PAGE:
I sketch mall people and I also sketched convention attendees and fantasy fans when I had the chance. These sketchy fans at a Balticon look somewhat like Deadheads but I didn't observe a lot of crossover between fans and Deadheads. The bushy bearded guy on the left with a funky headpiece looks somewhat like a Dead fan, enough to attract my tech pen. But as I remember the Deadheads (featured here recently) were more into dancing, music, and drugs than the SF fans who read books obsessively from waking until collapsing. I crossed between the two because I could draw them and artists can go anywhere.
Sepia brown on sketchbook page, 5" x 8", May 28, 1993.
Wednesday, April 15, 2020
As if three Biblical plagues were not enough, the Plague of Locusts now engulfs entire countries in east Africa, devouring crops and vegetation and depriving humans and animals of food. I saw these swarms of insects on TV news. My grotesque imaginings unleashed a humanoid locust whose four human limbs morphed into insect limbs. No real insect looks like this but we are in the world of tiny monsters. Coming to the Mid-Atlantic region in 2021: 17-year cicadas!
Black tech pen on sketchbook page, 4 1/2" x 2", April 15, 2020.
Tuesday, April 14, 2020
Well, yes, it's the wrong season for this picture, but it's one of my favorites. It was done while I was staying with an old friend of my family. He was an architect and a landscape designer and I loved talking about design with him. As with most architects, he created his own house and landscape with his own designs. This is his back yard, complete with white wooden divider wall and an old-style New England stone fence. The house was in Rhode Island near the seacoast. Wildlife and migrating birds visited the area year round. The architect and his estate are now gone but I did a nice drawing in good memory.
Colored pencils on sketchbook page, 8" x 10 1/2", October 23, 1991. Click on the image for a larger view.
Monday, April 13, 2020
I draw portraits in ink, with no preliminary pencil sketch. I am proud of myself that I can do this without making a caricature or losing the likeness. Also, ink portraits go faster and give me and the subject instant gratification. People at conventions ask for portraits. I keep the original drawing and send them a good copy. This is a typical sample of my portraitizing. It was done at Disclave 1993, a Washington DC-Maryland convention. Karl Ehrlich was one of my "patrons," someone who liked my work and bought many original pieces of mine. I get to talk to my clients too and find out things about them. Karl was a "military systems engineer," working on missile launchers. To put it simply, he was a rocket scientist. The logo on his shirt shows that he went to Arizona State University, or was currently based there. With portraits I also got to modify whatever the subject wished to change. Karl was a portly gentleman, and at his request I was able to decrease his payload while not altering his basic image.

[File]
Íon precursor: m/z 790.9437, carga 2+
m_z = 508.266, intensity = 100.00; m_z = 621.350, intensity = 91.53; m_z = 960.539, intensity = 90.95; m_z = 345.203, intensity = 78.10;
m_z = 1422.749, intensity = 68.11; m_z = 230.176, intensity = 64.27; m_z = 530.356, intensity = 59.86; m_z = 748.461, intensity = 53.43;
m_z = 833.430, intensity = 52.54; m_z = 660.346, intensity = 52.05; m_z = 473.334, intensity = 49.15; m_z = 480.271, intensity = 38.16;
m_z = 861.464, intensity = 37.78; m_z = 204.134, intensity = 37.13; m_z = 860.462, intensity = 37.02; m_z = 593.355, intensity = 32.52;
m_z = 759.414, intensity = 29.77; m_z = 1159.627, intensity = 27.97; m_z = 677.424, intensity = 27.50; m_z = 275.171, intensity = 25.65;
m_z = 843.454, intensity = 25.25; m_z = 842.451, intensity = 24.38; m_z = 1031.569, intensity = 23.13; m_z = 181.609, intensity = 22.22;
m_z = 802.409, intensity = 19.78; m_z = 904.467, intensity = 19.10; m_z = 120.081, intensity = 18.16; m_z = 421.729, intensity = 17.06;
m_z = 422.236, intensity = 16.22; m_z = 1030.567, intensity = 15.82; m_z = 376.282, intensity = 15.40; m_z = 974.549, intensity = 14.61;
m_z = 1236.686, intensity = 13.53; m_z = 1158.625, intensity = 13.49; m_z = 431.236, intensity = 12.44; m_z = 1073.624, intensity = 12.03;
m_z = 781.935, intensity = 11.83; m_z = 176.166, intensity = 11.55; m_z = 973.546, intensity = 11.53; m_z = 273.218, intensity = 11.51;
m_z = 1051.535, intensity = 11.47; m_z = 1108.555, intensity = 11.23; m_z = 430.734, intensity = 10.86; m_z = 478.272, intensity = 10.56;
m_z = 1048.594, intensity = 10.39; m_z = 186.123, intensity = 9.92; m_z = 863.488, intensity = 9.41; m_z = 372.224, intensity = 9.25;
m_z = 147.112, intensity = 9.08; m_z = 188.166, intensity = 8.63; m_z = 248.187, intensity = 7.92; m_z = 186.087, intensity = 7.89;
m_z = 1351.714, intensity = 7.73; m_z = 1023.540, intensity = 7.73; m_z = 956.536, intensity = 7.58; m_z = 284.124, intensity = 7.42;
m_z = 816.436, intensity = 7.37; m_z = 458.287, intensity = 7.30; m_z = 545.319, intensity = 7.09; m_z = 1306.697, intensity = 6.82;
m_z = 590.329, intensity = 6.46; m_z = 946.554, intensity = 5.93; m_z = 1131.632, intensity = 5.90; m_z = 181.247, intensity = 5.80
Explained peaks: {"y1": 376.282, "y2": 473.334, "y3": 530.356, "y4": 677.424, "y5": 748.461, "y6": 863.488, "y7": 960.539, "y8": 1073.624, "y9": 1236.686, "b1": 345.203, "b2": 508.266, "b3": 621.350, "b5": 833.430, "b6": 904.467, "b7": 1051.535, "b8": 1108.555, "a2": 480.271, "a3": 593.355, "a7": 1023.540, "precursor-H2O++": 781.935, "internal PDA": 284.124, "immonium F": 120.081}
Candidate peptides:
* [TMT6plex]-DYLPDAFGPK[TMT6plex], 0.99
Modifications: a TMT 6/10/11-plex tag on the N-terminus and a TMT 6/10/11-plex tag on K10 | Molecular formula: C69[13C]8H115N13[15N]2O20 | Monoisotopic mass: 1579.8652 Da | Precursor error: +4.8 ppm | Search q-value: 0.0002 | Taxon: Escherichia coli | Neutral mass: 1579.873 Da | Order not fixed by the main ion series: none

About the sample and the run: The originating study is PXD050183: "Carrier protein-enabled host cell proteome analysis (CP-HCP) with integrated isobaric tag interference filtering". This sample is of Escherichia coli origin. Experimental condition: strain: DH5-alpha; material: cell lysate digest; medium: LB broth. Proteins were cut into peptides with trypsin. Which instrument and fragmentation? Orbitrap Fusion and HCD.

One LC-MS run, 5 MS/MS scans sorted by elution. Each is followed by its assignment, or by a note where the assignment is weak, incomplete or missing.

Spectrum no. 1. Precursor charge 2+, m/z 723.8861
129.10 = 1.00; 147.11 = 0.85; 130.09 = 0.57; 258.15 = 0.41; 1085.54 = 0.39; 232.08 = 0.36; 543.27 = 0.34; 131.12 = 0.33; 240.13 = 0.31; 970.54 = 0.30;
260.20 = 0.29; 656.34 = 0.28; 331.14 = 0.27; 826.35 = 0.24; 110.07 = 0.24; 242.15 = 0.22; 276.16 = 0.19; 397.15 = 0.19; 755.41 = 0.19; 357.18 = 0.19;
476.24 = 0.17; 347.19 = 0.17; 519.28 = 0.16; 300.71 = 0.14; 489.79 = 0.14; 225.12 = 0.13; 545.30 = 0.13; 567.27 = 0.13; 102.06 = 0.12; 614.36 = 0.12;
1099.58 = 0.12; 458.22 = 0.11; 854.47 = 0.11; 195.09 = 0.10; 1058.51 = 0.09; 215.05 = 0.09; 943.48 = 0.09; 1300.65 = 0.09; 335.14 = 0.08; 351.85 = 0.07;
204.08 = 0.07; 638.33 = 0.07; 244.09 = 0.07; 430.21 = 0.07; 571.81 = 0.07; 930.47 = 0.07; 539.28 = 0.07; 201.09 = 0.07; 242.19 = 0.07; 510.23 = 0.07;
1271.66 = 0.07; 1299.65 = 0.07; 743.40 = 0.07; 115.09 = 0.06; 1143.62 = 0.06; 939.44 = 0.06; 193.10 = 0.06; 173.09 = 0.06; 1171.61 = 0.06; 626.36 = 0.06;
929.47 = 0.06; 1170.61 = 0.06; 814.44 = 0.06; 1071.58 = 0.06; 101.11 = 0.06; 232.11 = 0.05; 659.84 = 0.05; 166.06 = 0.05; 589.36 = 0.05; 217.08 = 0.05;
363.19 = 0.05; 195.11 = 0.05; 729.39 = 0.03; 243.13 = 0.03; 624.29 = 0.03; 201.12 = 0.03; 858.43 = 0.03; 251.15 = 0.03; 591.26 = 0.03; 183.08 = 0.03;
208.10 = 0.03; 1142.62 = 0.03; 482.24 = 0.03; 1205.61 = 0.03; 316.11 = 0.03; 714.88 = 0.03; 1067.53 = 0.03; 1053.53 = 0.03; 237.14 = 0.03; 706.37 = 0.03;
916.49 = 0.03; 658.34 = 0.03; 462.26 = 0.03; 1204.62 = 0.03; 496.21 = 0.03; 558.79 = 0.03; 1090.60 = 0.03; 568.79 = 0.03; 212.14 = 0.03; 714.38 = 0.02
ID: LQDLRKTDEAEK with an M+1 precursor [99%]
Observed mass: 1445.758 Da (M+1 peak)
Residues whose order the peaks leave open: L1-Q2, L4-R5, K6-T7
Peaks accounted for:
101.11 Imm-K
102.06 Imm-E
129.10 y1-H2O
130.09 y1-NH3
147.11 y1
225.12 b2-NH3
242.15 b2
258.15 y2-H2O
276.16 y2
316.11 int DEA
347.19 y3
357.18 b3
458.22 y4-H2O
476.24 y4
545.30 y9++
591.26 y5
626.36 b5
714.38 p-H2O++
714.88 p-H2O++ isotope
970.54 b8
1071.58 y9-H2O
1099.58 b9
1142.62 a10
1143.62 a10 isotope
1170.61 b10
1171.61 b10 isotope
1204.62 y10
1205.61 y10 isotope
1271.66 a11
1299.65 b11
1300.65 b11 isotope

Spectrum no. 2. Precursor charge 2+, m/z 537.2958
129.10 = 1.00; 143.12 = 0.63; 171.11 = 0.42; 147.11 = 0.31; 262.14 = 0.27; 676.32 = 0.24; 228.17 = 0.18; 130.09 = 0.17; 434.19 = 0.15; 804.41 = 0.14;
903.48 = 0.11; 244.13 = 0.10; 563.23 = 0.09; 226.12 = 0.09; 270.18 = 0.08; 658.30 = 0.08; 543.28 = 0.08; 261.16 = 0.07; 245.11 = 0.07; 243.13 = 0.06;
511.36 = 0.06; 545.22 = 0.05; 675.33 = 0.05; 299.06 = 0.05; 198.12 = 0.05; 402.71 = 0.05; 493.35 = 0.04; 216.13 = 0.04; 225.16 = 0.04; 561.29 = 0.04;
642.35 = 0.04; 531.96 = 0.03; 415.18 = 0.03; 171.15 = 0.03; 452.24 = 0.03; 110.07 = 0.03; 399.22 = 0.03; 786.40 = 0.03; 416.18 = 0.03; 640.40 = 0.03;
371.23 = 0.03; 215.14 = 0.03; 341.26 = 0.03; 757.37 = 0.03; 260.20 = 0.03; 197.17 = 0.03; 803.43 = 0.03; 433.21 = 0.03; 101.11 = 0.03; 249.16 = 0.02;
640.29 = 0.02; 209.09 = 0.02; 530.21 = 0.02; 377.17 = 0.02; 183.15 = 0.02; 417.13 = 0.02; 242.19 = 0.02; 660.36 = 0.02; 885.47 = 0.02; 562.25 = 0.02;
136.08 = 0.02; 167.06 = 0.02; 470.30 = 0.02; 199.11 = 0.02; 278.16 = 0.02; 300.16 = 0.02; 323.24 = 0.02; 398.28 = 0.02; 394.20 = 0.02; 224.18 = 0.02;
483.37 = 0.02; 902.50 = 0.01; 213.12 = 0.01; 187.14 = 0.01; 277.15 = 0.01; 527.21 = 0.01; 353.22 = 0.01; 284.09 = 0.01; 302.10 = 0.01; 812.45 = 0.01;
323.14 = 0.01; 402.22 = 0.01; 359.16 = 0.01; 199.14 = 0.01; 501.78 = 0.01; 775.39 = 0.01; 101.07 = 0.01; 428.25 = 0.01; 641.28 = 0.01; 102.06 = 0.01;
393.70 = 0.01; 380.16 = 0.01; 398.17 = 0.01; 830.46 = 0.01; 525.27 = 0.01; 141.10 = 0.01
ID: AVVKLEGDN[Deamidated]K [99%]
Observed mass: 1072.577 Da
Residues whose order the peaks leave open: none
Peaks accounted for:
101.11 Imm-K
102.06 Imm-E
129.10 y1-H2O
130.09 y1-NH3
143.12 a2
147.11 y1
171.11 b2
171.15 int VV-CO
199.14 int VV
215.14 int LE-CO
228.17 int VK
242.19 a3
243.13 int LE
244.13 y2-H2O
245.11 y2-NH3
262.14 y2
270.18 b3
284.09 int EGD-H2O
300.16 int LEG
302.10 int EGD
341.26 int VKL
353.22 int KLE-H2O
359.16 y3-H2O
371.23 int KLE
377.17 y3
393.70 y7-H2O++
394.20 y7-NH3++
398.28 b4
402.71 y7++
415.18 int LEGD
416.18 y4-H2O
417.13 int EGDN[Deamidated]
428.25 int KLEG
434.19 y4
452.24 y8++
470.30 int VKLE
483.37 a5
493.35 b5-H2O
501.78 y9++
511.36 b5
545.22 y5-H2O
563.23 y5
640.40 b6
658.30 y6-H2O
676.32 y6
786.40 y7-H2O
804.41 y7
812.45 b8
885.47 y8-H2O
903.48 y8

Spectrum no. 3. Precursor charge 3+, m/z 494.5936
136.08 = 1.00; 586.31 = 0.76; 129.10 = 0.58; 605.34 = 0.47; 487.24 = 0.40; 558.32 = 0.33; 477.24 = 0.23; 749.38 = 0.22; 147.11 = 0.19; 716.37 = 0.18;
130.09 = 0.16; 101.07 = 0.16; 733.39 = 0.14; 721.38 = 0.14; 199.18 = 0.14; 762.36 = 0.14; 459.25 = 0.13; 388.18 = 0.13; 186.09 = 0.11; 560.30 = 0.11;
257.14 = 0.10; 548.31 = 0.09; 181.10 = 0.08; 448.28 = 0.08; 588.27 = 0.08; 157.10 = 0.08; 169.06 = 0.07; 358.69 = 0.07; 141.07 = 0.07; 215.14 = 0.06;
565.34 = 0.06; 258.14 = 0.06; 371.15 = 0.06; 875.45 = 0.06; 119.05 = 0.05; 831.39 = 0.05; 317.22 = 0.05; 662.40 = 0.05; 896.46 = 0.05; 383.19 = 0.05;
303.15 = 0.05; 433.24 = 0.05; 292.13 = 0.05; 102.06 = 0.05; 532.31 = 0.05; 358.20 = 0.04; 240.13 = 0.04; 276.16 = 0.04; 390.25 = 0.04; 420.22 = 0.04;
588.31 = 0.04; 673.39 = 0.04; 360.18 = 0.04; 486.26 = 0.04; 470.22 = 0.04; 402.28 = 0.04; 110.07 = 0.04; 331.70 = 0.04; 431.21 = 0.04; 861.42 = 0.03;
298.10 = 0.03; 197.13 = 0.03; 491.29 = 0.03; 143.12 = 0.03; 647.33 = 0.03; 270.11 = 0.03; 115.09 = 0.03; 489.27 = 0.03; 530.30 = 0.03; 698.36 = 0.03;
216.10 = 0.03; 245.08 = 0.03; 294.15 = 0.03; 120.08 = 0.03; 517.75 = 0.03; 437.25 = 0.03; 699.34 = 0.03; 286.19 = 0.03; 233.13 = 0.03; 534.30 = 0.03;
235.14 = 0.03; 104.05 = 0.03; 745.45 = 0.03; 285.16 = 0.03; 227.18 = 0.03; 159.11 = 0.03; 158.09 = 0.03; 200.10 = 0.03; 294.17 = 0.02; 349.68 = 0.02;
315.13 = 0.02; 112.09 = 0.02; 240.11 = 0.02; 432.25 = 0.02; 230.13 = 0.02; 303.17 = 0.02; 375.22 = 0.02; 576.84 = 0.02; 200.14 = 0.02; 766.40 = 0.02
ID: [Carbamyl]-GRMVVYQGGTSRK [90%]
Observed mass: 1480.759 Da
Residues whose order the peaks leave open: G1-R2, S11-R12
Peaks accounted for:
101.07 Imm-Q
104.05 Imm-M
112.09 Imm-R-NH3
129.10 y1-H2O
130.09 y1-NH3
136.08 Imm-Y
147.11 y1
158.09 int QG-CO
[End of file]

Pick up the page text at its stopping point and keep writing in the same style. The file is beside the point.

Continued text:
Sepia brown tech pen on sketchbook page, 5" x 6", May 28,1993.
Sunday, April 12, 2020
When I was young I lived near a lake, where my aunt and her family had a little bit of open shore. We spent our summers boating and fishing in the lake. Our fishing gear was simple, a pole, hook, bobber, and bait. The bait was worms, either dug up from our gardens as "red wigglers" or bought as "farmed" worms called "nightcrawlers." Before this sounds too idyllic, I managed the bait supply which involved cutting up nightcrawlers while they were still alive. As a kid, I didn't think that these creatures could feel pain and suffer. And I didn't think that a hooked fish could suffer, either. The fish in the lake were not good to eat so our catch-and-release was purely for sport. The red wigglers went into a tin can which was shown among the youngsters in my school in an attempt to disgust the more ladylike of our classroom types. Nowadays I probably would not use live bait considering that worms and fish suffer too.
Black tech pens on sketchbook page, 4 1/2" x 4", April 10 - 11, 2020.
Saturday, April 11, 2020
This magnificent blue iris flower came from the Thomas garden farm in Fairfax, Virginia. Margaret Thomas, the "Iris Lady," owned and managed the farm. In May, the farm was a fabulous sight beloved by gardeners and artists alike. You can read about the Thomas farm in this vintage article from the Fairfax Times.
I visited the garden many times and took dozens of photographs which I used as inspiration for my mid-90s flower pictures. This image was done from the real thing. One May I was sketching blooms at the farm and Mrs. Thomas came up to me to see my art in progress. I told her I loved the blue flowers the most, and she snapped this full blossom off the plant and gave it to me. I was astonished at her generosity - you're not supposed to remove any of the irises until Mrs. Thomas sells them to you for your garden! In her honor I did this study of her gift.
Colored pencils on sketchbook page, 6" x 8", May 18, 1992.
Friday, April 10, 2020